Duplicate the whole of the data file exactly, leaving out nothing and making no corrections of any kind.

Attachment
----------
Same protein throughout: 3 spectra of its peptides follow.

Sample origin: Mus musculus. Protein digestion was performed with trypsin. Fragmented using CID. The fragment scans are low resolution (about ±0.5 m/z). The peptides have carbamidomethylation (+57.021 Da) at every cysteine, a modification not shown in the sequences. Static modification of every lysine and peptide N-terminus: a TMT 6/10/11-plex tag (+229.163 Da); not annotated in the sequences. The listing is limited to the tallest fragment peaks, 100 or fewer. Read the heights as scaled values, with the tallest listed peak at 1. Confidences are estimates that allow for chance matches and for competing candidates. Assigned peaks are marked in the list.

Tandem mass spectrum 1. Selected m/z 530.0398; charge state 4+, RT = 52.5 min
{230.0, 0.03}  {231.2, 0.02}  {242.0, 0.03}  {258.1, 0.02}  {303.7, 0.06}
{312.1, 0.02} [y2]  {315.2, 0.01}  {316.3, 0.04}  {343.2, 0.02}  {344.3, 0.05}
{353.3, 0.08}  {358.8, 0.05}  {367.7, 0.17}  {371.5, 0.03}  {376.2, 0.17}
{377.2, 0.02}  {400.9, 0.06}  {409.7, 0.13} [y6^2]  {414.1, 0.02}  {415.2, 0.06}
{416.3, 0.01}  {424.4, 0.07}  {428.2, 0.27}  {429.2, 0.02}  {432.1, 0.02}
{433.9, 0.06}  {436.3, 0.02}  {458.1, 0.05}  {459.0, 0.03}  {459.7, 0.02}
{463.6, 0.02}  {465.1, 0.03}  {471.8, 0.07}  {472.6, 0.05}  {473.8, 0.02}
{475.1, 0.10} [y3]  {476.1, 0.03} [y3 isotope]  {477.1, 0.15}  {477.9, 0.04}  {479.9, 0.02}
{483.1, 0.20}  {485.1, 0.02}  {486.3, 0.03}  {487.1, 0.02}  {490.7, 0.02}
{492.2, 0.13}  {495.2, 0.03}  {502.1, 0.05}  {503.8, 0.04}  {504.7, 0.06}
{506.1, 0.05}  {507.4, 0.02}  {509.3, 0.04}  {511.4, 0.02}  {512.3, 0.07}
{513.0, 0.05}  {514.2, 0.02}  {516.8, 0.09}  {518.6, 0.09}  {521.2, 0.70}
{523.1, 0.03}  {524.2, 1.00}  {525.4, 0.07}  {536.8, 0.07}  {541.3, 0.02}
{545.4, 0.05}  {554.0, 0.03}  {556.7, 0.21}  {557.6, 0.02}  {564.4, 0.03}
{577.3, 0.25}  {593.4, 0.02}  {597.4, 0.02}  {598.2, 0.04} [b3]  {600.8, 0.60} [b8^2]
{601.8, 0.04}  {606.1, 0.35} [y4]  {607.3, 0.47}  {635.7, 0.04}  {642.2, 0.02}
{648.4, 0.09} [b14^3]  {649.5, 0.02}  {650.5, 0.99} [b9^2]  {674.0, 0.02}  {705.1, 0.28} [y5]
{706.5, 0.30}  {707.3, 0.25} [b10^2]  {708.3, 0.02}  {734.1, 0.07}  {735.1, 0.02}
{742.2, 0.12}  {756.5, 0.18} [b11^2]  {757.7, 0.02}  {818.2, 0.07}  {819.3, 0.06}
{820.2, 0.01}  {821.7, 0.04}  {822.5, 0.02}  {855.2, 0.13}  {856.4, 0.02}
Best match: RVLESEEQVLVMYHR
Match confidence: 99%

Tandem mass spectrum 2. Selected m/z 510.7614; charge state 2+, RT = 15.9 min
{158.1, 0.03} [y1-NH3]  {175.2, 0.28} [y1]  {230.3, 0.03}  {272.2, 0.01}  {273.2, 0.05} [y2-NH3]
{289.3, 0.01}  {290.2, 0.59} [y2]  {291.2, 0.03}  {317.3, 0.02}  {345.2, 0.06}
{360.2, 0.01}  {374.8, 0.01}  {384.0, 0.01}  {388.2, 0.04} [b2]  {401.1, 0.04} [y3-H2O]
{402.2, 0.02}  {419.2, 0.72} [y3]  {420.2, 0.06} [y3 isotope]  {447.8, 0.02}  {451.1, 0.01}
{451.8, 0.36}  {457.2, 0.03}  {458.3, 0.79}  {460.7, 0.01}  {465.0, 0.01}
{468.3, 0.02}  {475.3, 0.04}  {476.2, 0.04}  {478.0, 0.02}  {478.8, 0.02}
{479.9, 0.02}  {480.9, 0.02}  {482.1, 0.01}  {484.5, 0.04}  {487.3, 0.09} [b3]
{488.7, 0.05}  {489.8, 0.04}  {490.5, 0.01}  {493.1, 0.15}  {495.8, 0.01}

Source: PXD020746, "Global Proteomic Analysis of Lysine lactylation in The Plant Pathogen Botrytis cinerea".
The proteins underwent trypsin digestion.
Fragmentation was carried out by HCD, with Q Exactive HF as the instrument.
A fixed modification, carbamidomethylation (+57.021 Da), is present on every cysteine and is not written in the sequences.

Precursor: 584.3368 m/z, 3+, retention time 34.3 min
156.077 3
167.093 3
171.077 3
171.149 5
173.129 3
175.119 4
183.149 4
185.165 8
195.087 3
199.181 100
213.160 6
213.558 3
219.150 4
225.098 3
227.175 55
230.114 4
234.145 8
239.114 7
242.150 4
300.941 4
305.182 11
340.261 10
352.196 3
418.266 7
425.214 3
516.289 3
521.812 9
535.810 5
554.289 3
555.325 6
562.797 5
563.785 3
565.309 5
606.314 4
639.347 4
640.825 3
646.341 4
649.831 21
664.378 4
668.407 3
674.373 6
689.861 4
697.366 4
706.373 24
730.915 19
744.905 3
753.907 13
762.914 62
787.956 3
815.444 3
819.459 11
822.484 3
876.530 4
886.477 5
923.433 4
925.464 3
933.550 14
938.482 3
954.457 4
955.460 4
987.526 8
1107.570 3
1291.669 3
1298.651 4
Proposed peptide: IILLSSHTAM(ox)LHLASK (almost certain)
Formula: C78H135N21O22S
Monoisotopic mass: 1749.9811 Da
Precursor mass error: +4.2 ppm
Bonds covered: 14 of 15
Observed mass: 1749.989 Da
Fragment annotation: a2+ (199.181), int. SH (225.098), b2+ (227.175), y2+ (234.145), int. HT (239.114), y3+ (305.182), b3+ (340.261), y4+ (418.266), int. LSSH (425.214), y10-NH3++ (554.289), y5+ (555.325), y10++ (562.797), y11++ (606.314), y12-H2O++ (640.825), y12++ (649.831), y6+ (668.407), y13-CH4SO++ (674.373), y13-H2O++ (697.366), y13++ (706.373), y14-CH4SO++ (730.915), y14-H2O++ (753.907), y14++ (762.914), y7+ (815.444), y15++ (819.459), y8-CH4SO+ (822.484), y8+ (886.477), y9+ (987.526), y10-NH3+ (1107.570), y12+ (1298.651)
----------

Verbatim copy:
Same protein throughout: 3 spectra of its peptides follow.

Sample origin: Mus musculus. Protein digestion was performed with trypsin. Fragmented using CID. The fragment scans are low resolution (about ±0.5 m/z). The peptides have carbamidomethylation (+57.021 Da) at every cysteine, a modification not shown in the sequences. Static modification of every lysine and peptide N-terminus: a TMT 6/10/11-plex tag (+229.163 Da); not annotated in the sequences. The listing is limited to the tallest fragment peaks, 100 or fewer. Read the heights as scaled values, with the tallest listed peak at 1. Confidences are estimates that allow for chance matches and for competing candidates. Assigned peaks are marked in the list.

Tandem mass spectrum 1. Selected m/z 530.0398; charge state 4+, RT = 52.5 min
{230.0, 0.03}  {231.2, 0.02}  {242.0, 0.03}  {258.1, 0.02}  {303.7, 0.06}
{312.1, 0.02} [y2]  {315.2, 0.01}  {316.3, 0.04}  {343.2, 0.02}  {344.3, 0.05}
{353.3, 0.08}  {358.8, 0.05}  {367.7, 0.17}  {371.5, 0.03}  {376.2, 0.17}
{377.2, 0.02}  {400.9, 0.06}  {409.7, 0.13} [y6^2]  {414.1, 0.02}  {415.2, 0.06}
{416.3, 0.01}  {424.4, 0.07}  {428.2, 0.27}  {429.2, 0.02}  {432.1, 0.02}
{433.9, 0.06}  {436.3, 0.02}  {458.1, 0.05}  {459.0, 0.03}  {459.7, 0.02}
{463.6, 0.02}  {465.1, 0.03}  {471.8, 0.07}  {472.6, 0.05}  {473.8, 0.02}
{475.1, 0.10} [y3]  {476.1, 0.03} [y3 isotope]  {477.1, 0.15}  {477.9, 0.04}  {479.9, 0.02}
{483.1, 0.20}  {485.1, 0.02}  {486.3, 0.03}  {487.1, 0.02}  {490.7, 0.02}
{492.2, 0.13}  {495.2, 0.03}  {502.1, 0.05}  {503.8, 0.04}  {504.7, 0.06}
{506.1, 0.05}  {507.4, 0.02}  {509.3, 0.04}  {511.4, 0.02}  {512.3, 0.07}
{513.0, 0.05}  {514.2, 0.02}  {516.8, 0.09}  {518.6, 0.09}  {521.2, 0.70}
{523.1, 0.03}  {524.2, 1.00}  {525.4, 0.07}  {536.8, 0.07}  {541.3, 0.02}
{545.4, 0.05}  {554.0, 0.03}  {556.7, 0.21}  {557.6, 0.02}  {564.4, 0.03}
{577.3, 0.25}  {593.4, 0.02}  {597.4, 0.02}  {598.2, 0.04} [b3]  {600.8, 0.60} [b8^2]
{601.8, 0.04}  {606.1, 0.35} [y4]  {607.3, 0.47}  {635.7, 0.04}  {642.2, 0.02}
{648.4, 0.09} [b14^3]  {649.5, 0.02}  {650.5, 0.99} [b9^2]  {674.0, 0.02}  {705.1, 0.28} [y5]
{706.5, 0.30}  {707.3, 0.25} [b10^2]  {708.3, 0.02}  {734.1, 0.07}  {735.1, 0.02}
{742.2, 0.12}  {756.5, 0.18} [b11^2]  {757.7, 0.02}  {818.2, 0.07}  {819.3, 0.06}
{820.2, 0.01}  {821.7, 0.04}  {822.5, 0.02}  {855.2, 0.13}  {856.4, 0.02}
Best match: RVLESEEQVLVMYHR
Match confidence: 99%

Tandem mass spectrum 2. Selected m/z 510.7614; charge state 2+, RT = 15.9 min
{158.1, 0.03} [y1-NH3]  {175.2, 0.28} [y1]  {230.3, 0.03}  {272.2, 0.01}  {273.2, 0.05} [y2-NH3]
{289.3, 0.01}  {290.2, 0.59} [y2]  {291.2, 0.03}  {317.3, 0.02}  {345.2, 0.06}
{360.2, 0.01}  {374.8, 0.01}  {384.0, 0.01}  {388.2, 0.04} [b2]  {401.1, 0.04} [y3-H2O]
{402.2, 0.02}  {419.2, 0.72} [y3]  {420.2, 0.06} [y3 isotope]  {447.8, 0.02}  {451.1, 0.01}
{451.8, 0.36}  {457.2, 0.03}  {458.3, 0.79}  {460.7, 0.01}  {465.0, 0.01}
{468.3, 0.02}  {475.3, 0.04}  {476.2, 0.04}  {478.0, 0.02}  {478.8, 0.02}
{479.9, 0.02}  {480.9, 0.02}  {482.1, 0.01}  {484.5, 0.04}  {487.3, 0.09} [b3]
{488.7, 0.05}  {489.8, 0.04}  {490.5, 0.01}  {493.1, 0.15}  {495.8, 0.01}

Source: PXD020746, "Global Proteomic Analysis of Lysine lactylation in The Plant Pathogen Botrytis cinerea".
The proteins underwent trypsin digestion.
Fragmentation was carried out by HCD, with Q Exactive HF as the instrument.
A fixed modification, carbamidomethylation (+57.021 Da), is present on every cysteine and is not written in the sequences.

Precursor: 584.3368 m/z, 3+, retention time 34.3 min
156.077 3
167.093 3
171.077 3
171.149 5
173.129 3
175.119 4
183.149 4
185.165 8
195.087 3
199.181 100
213.160 6
213.558 3
219.150 4
225.098 3
227.175 55
230.114 4
234.145 8
239.114 7
242.150 4
300.941 4
305.182 11
340.261 10
352.196 3
418.266 7
425.214 3
516.289 3
521.812 9
535.810 5
554.289 3
555.325 6
562.797 5
563.785 3
565.309 5
606.314 4
639.347 4
640.825 3
646.341 4
649.831 21
664.378 4
668.407 3
674.373 6
689.861 4
697.366 4
706.373 24
730.915 19
744.905 3
753.907 13
762.914 62
787.956 3
815.444 3
819.459 11
822.484 3
876.530 4
886.477 5
923.433 4
925.464 3
933.550 14
938.482 3
954.457 4
955.460 4
987.526 8
1107.570 3
1291.669 3
1298.651 4
Proposed peptide: IILLSSHTAM(ox)LHLASK (almost certain)
Formula: C78H135N21O22S
Monoisotopic mass: 1749.9811 Da
Precursor mass error: +4.2 ppm
Bonds covered: 14 of 15
Observed mass: 1749.989 Da
Fragment annotation: a2+ (199.181), int. SH (225.098), b2+ (227.175), y2+ (234.145), int. HT (239.114), y3+ (305.182), b3+ (340.261), y4+ (418.266), int. LSSH (425.214), y10-NH3++ (554.289), y5+ (555.325), y10++ (562.797), y11++ (606.314), y12-H2O++ (640.825), y12++ (649.831), y6+ (668.407), y13-CH4SO++ (674.373), y13-H2O++ (697.366), y13++ (706.373), y14-CH4SO++ (730.915), y14-H2O++ (753.907), y14++ (762.914), y7+ (815.444), y15++ (819.459), y8-CH4SO+ (822.484), y8+ (886.477), y9+ (987.526), y10-NH3+ (1107.570), y12+ (1298.651)